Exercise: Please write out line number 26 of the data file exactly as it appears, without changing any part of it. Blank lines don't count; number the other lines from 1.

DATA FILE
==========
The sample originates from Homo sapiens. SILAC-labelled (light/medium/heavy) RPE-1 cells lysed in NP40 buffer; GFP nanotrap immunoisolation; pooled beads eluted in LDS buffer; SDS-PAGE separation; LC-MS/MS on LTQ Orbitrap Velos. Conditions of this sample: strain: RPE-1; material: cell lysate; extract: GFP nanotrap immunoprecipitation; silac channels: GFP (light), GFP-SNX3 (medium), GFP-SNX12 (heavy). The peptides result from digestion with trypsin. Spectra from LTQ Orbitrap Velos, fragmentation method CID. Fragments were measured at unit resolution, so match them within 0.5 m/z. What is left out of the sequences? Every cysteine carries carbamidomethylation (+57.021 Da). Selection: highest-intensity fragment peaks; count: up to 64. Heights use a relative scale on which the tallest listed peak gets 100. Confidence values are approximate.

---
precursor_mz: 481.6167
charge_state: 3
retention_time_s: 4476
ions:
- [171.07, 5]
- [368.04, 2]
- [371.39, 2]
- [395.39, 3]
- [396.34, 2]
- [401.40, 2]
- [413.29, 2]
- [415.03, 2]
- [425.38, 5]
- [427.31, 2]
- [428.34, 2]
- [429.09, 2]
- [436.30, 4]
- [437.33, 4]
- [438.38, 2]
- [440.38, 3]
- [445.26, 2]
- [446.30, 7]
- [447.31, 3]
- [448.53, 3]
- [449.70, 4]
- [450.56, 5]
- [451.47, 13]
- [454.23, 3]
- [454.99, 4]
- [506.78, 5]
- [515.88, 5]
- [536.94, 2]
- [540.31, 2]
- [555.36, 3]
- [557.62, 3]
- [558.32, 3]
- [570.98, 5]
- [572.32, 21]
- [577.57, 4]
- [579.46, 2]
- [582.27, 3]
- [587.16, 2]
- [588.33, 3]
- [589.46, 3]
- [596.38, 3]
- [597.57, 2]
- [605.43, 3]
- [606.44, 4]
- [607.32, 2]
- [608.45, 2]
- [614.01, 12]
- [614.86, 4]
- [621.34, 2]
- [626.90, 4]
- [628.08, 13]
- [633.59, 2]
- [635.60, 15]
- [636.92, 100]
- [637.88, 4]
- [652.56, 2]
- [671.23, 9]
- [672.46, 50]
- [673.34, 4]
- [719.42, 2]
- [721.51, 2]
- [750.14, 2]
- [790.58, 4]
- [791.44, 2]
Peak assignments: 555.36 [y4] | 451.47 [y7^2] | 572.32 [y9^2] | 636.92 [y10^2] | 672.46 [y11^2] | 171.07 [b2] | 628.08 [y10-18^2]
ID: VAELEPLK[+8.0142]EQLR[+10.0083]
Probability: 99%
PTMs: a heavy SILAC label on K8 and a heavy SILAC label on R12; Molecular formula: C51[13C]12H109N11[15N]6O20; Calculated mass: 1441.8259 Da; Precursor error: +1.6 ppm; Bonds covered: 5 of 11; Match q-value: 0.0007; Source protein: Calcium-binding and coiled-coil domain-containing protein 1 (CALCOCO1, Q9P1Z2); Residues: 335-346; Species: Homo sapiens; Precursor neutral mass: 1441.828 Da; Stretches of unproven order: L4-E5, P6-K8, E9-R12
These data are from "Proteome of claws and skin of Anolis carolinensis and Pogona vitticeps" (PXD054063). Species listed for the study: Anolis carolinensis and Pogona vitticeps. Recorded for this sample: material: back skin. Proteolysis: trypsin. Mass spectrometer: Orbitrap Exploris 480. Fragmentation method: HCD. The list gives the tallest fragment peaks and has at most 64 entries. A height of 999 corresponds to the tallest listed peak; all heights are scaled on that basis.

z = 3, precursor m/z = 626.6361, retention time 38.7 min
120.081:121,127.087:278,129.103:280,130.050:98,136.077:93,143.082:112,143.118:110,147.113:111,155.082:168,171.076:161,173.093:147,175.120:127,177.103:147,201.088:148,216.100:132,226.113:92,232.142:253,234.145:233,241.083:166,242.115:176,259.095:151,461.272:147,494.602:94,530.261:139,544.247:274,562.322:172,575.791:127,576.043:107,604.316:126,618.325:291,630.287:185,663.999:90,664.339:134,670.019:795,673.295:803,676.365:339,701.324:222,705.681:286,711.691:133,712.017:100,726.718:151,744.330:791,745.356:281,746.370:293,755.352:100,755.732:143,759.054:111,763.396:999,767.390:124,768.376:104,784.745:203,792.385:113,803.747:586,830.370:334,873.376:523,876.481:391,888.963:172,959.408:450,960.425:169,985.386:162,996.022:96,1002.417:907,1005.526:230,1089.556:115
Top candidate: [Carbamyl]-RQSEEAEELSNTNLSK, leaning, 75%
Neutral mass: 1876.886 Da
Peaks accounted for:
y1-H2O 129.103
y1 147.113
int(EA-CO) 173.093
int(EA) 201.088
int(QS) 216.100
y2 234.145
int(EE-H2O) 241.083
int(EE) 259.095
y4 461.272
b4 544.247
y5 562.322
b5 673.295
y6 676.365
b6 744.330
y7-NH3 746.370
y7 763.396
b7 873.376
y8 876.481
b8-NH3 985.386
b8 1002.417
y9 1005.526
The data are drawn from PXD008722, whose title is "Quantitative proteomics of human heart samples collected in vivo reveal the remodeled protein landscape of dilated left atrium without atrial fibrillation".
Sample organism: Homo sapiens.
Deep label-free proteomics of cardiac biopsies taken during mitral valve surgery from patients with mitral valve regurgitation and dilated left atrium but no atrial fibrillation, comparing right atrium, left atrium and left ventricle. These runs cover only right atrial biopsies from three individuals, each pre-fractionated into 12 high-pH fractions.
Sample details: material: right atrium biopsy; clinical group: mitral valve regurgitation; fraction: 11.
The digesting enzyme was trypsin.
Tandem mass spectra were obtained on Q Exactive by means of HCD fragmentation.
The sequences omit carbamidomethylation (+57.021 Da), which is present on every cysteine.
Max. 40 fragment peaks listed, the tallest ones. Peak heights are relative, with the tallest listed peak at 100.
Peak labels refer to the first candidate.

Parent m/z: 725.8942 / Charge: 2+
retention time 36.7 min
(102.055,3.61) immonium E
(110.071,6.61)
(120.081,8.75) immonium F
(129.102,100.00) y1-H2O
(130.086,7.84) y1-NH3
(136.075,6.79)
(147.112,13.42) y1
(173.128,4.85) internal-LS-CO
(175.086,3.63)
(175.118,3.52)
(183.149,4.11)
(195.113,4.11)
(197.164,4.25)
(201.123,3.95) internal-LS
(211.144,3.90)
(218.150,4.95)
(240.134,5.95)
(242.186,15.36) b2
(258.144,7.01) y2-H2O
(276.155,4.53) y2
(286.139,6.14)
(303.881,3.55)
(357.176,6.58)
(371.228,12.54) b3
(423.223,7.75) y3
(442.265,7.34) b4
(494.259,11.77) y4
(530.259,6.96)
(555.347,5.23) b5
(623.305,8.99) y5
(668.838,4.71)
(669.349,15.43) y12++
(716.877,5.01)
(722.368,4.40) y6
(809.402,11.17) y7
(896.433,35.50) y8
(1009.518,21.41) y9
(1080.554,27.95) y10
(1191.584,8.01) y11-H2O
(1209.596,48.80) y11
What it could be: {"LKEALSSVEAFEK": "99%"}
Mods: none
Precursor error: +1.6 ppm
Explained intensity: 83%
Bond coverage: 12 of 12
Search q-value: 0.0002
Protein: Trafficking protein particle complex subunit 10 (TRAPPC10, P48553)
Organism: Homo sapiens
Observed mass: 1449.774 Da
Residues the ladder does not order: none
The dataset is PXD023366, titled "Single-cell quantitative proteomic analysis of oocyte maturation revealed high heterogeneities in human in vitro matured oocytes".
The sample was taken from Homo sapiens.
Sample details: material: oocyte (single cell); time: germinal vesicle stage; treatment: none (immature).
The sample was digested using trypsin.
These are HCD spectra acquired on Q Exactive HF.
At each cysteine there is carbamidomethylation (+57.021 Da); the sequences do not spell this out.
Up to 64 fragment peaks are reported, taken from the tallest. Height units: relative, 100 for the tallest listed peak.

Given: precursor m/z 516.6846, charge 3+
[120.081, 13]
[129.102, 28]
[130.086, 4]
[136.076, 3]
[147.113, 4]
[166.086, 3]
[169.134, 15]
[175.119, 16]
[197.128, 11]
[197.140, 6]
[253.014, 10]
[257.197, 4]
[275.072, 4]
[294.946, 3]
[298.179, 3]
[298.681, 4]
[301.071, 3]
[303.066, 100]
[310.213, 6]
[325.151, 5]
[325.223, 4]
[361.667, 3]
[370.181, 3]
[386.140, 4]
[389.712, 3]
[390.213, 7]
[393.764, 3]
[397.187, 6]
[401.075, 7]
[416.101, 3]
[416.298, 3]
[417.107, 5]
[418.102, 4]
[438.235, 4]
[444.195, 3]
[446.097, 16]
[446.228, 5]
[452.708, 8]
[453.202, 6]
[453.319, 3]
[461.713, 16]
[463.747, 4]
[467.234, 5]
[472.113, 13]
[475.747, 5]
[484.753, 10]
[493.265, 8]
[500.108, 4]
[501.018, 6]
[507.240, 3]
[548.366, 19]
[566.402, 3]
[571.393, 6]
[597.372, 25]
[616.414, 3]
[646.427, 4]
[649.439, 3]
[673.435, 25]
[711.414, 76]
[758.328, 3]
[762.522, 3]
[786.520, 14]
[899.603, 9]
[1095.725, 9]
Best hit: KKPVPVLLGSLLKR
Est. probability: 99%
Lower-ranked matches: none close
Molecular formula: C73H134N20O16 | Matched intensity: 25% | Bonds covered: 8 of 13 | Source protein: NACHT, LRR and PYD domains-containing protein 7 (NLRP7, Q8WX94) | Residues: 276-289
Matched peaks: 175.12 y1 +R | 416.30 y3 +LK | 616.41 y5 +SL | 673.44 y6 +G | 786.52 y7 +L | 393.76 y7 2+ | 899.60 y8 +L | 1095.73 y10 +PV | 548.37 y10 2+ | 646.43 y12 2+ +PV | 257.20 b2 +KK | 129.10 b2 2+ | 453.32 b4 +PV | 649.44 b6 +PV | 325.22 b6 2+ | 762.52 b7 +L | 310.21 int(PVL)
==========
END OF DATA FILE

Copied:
- [448.53, 3]